The ocean, it’s often said, doesn’t care. That lack of sentimentality or prejudice extends to most forms of water. No pool cares that Justin Zook canters toward the blocks with a club foot and a right leg that’s more like a twig than his left leg or massive upper body.
The pool welcomed Zook during his boyhood and adulthood as a place of healing and competitive exaltation. The pool has been home whether in Minnesota where Zook grew up, Beijing, London or Montreal, site of August’s International Paralympic Committee World Swimming Championships, where the Pompano Beach resident will swim the 50 freestyle, 100 freestyle and 100 backstroke.
Zook’s international swimming résumé already includes a world record in the 100-meter backstroke in the S10 class, gold medals in that event at each of the past three Paralympics Games, and the 2002 and the 2006 World Championships.
(The IPC classifies swimmers by impairment. According to the IPC website, Zook’s S10, SB9, SM10 class “describes the minimal impairments of eligible swimmers with physical impairment. Eligible impairments would be the loss of a hand or both feet and a significantly limited function of one hip joint.”)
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In return for the pool’s hospitality, Zook is almost evangelical about the sport, which demands extreme devotion from its practitioners anyway. He’s now the head age-group coach at Pompano Piranhas swimming club after spending a year at Miami Country Day Aquatics.
His eyes light up at personal bests or just progress from his charges. E-mails from Zook usually include the line “just keep swimming” from Finding Nemo.
That’s pretty much what Zook, 27, has been doing since he began undergoing surgeries to correct the growth-plate disorder in his right leg. And there were many surgeries — 30 to date, 25 of them before 18, at St. Paul’s Gillette Children’s Hospital in Minnesota, where the Zooks moved when Justin was a toddler.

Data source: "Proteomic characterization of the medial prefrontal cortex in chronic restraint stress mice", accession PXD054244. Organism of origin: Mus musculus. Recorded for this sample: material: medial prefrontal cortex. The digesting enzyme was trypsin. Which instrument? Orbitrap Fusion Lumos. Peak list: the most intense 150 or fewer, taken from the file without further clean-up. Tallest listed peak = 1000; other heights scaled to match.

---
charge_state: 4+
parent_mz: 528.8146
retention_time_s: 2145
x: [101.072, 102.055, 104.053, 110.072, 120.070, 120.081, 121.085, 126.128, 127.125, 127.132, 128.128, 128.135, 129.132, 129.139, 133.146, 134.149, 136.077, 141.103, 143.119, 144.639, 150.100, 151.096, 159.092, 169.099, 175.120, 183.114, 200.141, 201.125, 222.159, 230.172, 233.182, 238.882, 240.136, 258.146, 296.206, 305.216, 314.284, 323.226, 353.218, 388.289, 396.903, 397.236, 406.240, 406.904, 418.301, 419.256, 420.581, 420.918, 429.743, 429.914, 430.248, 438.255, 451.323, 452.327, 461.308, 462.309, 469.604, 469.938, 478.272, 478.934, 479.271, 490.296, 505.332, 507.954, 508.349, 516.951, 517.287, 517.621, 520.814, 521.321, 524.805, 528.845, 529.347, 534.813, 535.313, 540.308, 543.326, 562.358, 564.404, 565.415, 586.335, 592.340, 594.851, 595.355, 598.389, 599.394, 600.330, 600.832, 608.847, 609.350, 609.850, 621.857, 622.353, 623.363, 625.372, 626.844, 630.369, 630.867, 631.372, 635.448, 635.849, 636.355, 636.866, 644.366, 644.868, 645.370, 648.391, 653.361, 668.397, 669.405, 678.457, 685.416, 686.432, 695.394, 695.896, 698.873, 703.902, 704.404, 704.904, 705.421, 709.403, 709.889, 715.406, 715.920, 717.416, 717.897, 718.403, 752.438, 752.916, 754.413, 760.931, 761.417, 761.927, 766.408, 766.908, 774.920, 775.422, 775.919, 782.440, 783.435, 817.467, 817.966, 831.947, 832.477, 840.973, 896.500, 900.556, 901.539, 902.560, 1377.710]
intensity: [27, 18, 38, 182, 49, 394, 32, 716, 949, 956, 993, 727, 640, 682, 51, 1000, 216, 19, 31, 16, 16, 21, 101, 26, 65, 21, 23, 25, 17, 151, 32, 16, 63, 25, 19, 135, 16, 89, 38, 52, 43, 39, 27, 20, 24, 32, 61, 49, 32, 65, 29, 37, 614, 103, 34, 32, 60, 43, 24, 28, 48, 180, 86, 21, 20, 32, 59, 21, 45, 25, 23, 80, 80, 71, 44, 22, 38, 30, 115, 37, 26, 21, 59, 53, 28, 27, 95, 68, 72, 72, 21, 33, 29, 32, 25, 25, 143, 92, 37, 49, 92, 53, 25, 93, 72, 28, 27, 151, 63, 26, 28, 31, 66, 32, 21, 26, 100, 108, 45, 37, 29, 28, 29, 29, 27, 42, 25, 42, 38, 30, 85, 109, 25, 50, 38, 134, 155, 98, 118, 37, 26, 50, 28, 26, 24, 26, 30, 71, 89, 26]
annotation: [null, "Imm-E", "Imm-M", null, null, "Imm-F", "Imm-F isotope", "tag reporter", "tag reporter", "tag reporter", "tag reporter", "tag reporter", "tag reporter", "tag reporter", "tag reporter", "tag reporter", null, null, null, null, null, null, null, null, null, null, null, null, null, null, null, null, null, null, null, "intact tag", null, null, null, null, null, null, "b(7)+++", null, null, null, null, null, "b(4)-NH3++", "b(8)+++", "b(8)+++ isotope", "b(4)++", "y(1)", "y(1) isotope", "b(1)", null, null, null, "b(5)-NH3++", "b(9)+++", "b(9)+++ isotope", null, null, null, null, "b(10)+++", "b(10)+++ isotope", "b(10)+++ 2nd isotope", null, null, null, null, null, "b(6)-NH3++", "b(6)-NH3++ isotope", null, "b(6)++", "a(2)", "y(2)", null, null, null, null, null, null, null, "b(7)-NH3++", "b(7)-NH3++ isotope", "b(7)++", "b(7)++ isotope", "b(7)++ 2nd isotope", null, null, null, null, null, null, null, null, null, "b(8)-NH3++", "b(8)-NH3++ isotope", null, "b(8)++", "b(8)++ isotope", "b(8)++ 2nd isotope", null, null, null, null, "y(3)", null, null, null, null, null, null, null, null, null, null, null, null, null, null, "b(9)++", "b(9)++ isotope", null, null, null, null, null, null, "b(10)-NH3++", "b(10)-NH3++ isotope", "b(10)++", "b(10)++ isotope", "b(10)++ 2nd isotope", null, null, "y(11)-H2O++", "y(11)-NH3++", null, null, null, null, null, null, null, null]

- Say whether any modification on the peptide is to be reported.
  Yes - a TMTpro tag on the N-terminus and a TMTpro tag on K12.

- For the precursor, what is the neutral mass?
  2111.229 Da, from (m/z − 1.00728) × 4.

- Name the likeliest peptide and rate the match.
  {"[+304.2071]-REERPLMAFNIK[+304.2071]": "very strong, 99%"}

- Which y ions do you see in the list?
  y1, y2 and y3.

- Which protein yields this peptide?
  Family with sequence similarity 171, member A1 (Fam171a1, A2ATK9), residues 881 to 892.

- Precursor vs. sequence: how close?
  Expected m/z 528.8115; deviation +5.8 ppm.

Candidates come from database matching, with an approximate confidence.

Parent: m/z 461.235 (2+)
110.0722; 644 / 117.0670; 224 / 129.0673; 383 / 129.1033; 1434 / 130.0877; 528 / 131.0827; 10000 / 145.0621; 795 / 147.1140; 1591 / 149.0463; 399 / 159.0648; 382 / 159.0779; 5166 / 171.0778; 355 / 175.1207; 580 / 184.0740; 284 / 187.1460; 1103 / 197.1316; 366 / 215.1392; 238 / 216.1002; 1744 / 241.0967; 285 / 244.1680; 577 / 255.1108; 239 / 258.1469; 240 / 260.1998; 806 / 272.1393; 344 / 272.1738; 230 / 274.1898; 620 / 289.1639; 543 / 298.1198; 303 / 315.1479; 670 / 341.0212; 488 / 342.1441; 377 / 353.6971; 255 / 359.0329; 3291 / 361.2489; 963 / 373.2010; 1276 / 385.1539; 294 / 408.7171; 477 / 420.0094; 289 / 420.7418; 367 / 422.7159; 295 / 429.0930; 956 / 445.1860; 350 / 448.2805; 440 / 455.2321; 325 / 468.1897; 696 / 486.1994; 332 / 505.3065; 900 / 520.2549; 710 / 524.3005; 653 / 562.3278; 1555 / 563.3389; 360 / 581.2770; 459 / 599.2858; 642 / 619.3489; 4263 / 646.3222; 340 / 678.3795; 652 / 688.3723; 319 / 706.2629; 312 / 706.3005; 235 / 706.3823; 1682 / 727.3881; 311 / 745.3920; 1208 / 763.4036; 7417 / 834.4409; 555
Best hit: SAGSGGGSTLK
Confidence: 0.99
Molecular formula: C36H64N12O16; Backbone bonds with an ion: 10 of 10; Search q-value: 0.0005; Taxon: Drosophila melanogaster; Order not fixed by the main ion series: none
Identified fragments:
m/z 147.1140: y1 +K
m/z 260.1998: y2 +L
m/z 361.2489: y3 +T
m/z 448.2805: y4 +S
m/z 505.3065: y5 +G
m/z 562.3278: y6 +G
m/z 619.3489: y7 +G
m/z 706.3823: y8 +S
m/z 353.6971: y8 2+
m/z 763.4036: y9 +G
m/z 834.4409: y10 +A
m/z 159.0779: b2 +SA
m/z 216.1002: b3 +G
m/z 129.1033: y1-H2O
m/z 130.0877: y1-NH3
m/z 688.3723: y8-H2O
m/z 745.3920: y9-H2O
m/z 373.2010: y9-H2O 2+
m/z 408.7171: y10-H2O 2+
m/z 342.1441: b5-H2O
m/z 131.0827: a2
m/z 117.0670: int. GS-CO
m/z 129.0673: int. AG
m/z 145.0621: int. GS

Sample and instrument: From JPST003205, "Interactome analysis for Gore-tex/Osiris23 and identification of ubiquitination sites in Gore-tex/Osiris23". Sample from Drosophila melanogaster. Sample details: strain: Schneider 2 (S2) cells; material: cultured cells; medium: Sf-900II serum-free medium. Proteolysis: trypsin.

Searching for an activity that provided exercise without unduly pressuring the leg, the Zooks decided to try swimming when he was 6 years old.
“I don’t know that we ever gave Justin a swimming lesson,” Stuart said. “My biggest fear was could he make it from one end of the pool to the other.”
Justin could and well enough that Stuart recalls two coaches telling him by the middle of the week, “He really can do this, and he’s pretty good.”
Justin said, “I won overall state titles when I as 8 and 10. I was very good when I was younger.”
This despite not being able to kick and having to take time off after each surgery. Also, the metal halo placed around his leg needed to be adjusted every two hours. That wasn’t conducive to good sleep, good school (“A 10-year-old on Vicodin isn’t the most attentive in class,” Justin said) or good swimming.
Still, Justin became a good student and an excellent swimmer. Part of that is that other than the right leg and foot, Justin possessed a deep well of talent: He played baseball for several years along with swimming.
“He was big then,” Justin’s father, Newport Property Ventures Chief Operating Officer Stuart Zook, said. “He kind of looked a like a little Bamm-Bamm [from The Flintstones]. He had bigger biceps than me.”
Also, the Zooks refused to take a coddling approach at all to Justin. Jeanine Zook said doctors told her when kids have no control over major things in their life, you have to give them control over as much as you can if you want them to become independent.
“I’m so appreciative to my mom,” Justin Zook said. “I’d have that halo around my leg and would say, ‘I’m thirsty.’ She’d say, ‘Well, you better scoot over to the kitchen and get a glass of water.’ ’’
Jeanine Zook said, “He couldn’t say, ‘I can’t do it.’ Figure out a way to do it. You can’t do it the way some others do, you just have to do it a different way.
“He was such a persistent kid.”
Though the inability to kick eventually limited Justin in mainstream swimming competitions, he began competing internationally in IPC events at 12. He swam at Division III Springfield College while getting his sports management degree and got his MBA in sports business from Florida Atlantic two years ago.
Justin is setting up a foundation for helping give financial support to kids with disabilities who want to swim. According to his father, Justin began talking about the foundation when he was 15 or 16.
“After each surgery, he’d be in the hospital for three days,” Stuart said. “He saw so much. He, by far, had the least problems of anybody there.”
Justin said, “I was lucky. I had parents who made incredible sacrifices to give me the opportunity to do what I’ve done. I could never repay what they’ve done for me.”